- Integrated learning,
- pharmacy student,
Objectives: To evaluate whether the integration of a self-care course, pharmacy practice lab, and experiential education improves student pharmacist confidence regarding self-care counseling.
Method: Students in a first professional-year self-care course (N=47) learned self-care topics (i.e., analgesics, heartburn, cough and cold) during weeks 3, 9, and 13 of the semester. The following week, students practiced counseling faculty in a simulated environment and then counseled a patient in their community-based introductory pharmacy practice experience (IPPE) on Friday. A confidence survey was created from the literature to assess self-confidence in communication, appropriate self-care plan, triage, and drug knowledge (19 items, 5-point, Likert-type, 1=Not at all confident, 5=Extremely confident, Range=19-95). For each topic, students completed the survey (1) prior to class, (2) immediately after class, and (3) following IPPE patient counseling. Data were analyzed using descriptive statistics and Friedman’s tests.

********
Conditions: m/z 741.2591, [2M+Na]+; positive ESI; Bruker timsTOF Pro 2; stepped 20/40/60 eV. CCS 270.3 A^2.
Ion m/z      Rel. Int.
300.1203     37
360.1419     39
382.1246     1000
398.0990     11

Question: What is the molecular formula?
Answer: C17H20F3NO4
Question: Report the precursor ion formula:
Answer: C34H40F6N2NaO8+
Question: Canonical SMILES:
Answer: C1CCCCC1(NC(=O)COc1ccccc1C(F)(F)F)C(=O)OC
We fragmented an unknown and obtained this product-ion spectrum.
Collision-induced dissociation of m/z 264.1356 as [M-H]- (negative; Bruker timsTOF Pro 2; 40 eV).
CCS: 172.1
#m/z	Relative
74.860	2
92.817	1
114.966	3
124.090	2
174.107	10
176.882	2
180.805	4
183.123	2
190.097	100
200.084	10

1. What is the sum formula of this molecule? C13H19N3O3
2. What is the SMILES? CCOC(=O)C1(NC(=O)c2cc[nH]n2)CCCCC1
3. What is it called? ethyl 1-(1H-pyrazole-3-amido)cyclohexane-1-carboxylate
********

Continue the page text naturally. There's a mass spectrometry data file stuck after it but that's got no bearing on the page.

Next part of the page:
Results: Students’ self-confidence significantly improved at every assessment (pre-class, post-class, and post-counseling; p<0.001) for each topic. Median confidence scores increased from 58 to 71 (p<0.001) for analgesia, 62 to 79 (p<0.001) for heartburn, and 57.5 to 79.5 for cough/cold. Confidence was not significantly different between topics at the same point during the educational process (i.e., analgesia pre-class vs. heartburn pre-class).
Implications: Student confidence improved significantly on self-care concepts and counseling following integration of class, practice lab, and experiential education. Intentional integration between courses is beneficial for learning and utilization of knowledge, as students must have confidence in their abilities.
Available at: http://works.bepress.com/thaddeus_franz/33/